Britain must not follow America into war with Iran

By Rodric Braithwaite

Financial Times

Published: February 21 2007

You would have thought that, by now, President George W. Bush and his advisers would have learned humility as they contemplate a war in Iraq that they cannot win but cannot afford to lose. Instead they pay not a blind bit of notice either to their remaining friends among the moderate Republican conservatives or to the growing number of Americans who think the Iraq war was a disastrous mistake.

The president is sending more troops to Iraq, in a desperate attempt to snatch something he can call victory from the jaws of defeat. If this does not work, the incompetent and ungrateful Iraqis will be blamed, and the Americans will then leave them to fight their own bloody way to a solution. The talk of bringing democracy to Arabs hungry for western enlightenment has faded entirely.

But that is already yesterday’s story. Now the president is turning his attention towards Iran, his language even more surreal than before the attack on Iraq. The ideologues around him compare him to Winston Churchill in 1938 – the only man with the insight, will and courage to challenge the greatest source of evil today. It is Mr Bush’s historic mission, they say, to strike a decisive blow against Iran before it acquires nuclear weapons and before the wimps and appeasers take over the US government at the next election. Terrifying “intelligence” is once again being trotted out to paint the threat in apocalyptic colours.

We can hear the rumbling of a war machine gearing up for action. Yes, the advocates of decisive action concede, a military strike on Iran would have unpleasant consequences. But these are as nothing compared with the threat that would face us from a nuclear Iran. They brush aside the argument that if we could deter an infinitely more formidable Soviet Union for decades, we should be able to keep the Persians in their place for a little time yet: Iran, they argue, is run by crazy fanatics who would think nothing of seeing their country vanish in a nuclear cloud. For this implausible proposition they produce no serious evidence.

The president has neither the soldiers nor the domestic support for an invasion. So he seems to be considering a “surgical” strike against Iran’s nuclear facilities. Such an adventure might delay but would not scotch the Iranians’ nuclear programme. There would be heavy civilian casualties. The many Iranians who dislike the regime would rally round it. The Iranian government would be able, and strongly tempted, to disrupt the west’s oil supplies. An anti-American uproar would sweep the Muslim world. There would be a surge in anti-western terrorism. Israel would suffer as any Palestinian settlement was set still further back.

All this is sensibly analysed in a report by Crisis Action, a group of British non-governmental organisations, think-tanks and trade unions. It suggests the UK should help to build confidence between the Americans and Iran by “catalysing the process, mediating between EU member states and the US”. This, alas, is a triumph of hope over experience. The government – if the British can be said to have a government as the prime minister fades like a Cheshire cat in this extraordinary period of twilight interregnum – will no doubt tell us that it is working hard on the US in private and that we should not ask unhelpful questions meanwhile. But we know from bitter experience that British influence on the administration in these matters is non-existent. We must place our main hope elsewhere. The great American democracy is waking up again. That is what, if anything, will make the administration do the sensible thing.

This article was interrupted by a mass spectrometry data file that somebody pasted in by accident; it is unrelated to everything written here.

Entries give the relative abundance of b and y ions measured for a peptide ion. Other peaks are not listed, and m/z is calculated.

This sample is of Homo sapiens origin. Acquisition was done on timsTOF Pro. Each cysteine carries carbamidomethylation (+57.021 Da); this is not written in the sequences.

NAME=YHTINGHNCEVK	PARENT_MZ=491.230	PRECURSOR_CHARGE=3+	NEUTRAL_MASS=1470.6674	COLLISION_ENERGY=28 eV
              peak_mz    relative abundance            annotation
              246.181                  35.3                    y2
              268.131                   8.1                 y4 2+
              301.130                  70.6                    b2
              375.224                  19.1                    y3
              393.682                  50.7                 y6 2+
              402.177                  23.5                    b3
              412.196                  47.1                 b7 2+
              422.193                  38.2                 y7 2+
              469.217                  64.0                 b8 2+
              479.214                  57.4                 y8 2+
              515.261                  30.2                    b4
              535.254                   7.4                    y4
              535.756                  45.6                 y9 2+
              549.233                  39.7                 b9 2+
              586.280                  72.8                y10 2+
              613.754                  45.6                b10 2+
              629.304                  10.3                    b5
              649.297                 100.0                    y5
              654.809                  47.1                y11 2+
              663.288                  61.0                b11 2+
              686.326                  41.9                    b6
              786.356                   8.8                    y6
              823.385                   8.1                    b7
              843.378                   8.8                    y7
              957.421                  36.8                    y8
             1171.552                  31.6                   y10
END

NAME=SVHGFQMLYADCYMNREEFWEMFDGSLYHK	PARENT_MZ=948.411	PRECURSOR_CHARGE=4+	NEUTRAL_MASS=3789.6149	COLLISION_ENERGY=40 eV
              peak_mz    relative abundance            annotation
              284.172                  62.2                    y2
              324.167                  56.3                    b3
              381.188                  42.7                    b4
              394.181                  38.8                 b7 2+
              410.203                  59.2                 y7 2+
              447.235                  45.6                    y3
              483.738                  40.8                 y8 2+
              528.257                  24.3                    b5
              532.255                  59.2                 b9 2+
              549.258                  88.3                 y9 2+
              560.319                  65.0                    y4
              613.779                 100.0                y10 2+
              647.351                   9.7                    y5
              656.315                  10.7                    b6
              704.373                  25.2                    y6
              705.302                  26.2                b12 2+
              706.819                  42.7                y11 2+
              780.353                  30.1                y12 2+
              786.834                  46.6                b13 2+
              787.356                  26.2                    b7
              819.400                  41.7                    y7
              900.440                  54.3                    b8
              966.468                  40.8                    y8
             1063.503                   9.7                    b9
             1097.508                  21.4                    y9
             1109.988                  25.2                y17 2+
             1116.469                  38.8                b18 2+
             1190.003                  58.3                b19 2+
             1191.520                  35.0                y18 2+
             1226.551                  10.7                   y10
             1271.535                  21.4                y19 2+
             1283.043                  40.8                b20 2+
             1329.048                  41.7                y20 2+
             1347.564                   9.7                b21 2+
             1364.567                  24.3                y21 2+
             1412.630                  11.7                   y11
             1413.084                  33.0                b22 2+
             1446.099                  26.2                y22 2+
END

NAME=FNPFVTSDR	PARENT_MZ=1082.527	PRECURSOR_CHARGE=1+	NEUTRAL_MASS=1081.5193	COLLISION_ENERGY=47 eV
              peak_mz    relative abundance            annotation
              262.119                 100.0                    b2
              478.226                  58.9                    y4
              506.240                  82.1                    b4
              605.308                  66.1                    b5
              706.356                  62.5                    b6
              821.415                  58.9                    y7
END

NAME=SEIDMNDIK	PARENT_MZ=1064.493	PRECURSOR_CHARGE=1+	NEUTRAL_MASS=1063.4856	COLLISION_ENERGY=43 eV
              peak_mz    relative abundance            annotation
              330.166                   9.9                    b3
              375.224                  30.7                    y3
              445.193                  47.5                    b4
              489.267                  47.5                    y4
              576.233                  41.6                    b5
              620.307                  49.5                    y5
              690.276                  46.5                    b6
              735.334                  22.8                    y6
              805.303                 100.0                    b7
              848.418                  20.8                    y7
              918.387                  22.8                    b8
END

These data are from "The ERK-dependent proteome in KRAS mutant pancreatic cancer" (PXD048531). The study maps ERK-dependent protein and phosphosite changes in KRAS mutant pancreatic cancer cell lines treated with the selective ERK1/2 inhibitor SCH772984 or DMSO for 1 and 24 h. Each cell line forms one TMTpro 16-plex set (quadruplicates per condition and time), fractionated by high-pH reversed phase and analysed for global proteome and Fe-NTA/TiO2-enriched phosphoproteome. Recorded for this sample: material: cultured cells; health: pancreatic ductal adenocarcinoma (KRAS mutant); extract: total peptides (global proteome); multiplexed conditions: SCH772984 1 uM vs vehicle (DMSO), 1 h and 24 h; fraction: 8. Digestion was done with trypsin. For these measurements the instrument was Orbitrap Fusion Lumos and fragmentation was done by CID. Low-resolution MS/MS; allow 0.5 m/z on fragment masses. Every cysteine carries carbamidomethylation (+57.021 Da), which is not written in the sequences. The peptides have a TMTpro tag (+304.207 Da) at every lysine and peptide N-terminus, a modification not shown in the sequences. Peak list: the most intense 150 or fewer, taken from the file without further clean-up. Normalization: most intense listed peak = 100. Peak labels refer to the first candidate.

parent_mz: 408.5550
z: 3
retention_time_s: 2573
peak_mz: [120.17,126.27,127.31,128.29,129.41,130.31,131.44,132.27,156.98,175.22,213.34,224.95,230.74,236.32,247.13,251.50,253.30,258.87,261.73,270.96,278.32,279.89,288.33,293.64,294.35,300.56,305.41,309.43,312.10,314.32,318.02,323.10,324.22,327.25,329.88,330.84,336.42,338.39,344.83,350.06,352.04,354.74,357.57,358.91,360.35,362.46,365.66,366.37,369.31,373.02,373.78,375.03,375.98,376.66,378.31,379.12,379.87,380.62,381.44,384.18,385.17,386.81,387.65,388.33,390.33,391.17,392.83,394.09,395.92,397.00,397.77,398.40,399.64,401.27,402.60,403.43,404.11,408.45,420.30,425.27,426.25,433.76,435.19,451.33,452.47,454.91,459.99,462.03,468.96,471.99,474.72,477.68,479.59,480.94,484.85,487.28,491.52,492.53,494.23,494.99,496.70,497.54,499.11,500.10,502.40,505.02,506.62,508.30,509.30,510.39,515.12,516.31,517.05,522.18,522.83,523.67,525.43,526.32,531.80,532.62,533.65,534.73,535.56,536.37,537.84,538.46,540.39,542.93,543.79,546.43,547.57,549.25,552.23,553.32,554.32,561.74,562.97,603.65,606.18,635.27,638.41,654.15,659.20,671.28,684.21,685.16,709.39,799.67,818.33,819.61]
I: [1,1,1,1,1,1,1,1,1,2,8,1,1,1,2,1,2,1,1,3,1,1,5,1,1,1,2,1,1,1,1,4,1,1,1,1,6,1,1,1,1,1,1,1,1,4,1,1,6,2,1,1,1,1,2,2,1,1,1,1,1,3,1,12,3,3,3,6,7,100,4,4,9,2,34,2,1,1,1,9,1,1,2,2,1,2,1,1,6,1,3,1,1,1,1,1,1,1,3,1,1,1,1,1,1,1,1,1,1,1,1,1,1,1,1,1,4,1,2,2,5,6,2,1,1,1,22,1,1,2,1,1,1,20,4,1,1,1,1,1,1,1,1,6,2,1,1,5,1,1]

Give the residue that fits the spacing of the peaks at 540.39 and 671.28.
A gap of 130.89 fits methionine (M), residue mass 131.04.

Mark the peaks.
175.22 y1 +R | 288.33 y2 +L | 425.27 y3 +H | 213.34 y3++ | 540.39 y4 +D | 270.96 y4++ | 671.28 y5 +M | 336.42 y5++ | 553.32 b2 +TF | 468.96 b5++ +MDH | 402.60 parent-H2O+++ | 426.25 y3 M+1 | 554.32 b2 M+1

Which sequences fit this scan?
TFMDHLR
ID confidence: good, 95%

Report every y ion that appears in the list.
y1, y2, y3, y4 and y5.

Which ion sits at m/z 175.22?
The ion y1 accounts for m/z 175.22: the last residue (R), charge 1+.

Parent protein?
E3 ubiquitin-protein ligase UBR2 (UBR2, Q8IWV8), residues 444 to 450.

Meanwhile, we must look after ourselves. The Iraq war has done immense damage to British interests in the Muslim world and to relations between communities in our own country. The damage will be much worse if we get mixed up in a US attack on Iran. The government should be saying – in private for now, if it likes – that we will not give such an attack either practical or political support. The White House should be told that, if compelled, we will say the same thing in public.

Some will call this appeasement of Iran – the tawdry weapon of intellectual terrorism trotted out to stifle discussion. But the government’s duty is to identify British interests and then to defend them vigorously. Old-fashioned talk of US leadership is out of place. We are under no obligation to follow a leader marching towards the abyss.

Sir Rodric Braithwaite, UK ambassador to Moscow 1988-92 and then foreign policy adviser to John Major and chairman of the joint intelligence committee, is author of Moscow 1941 (Profile, 2006)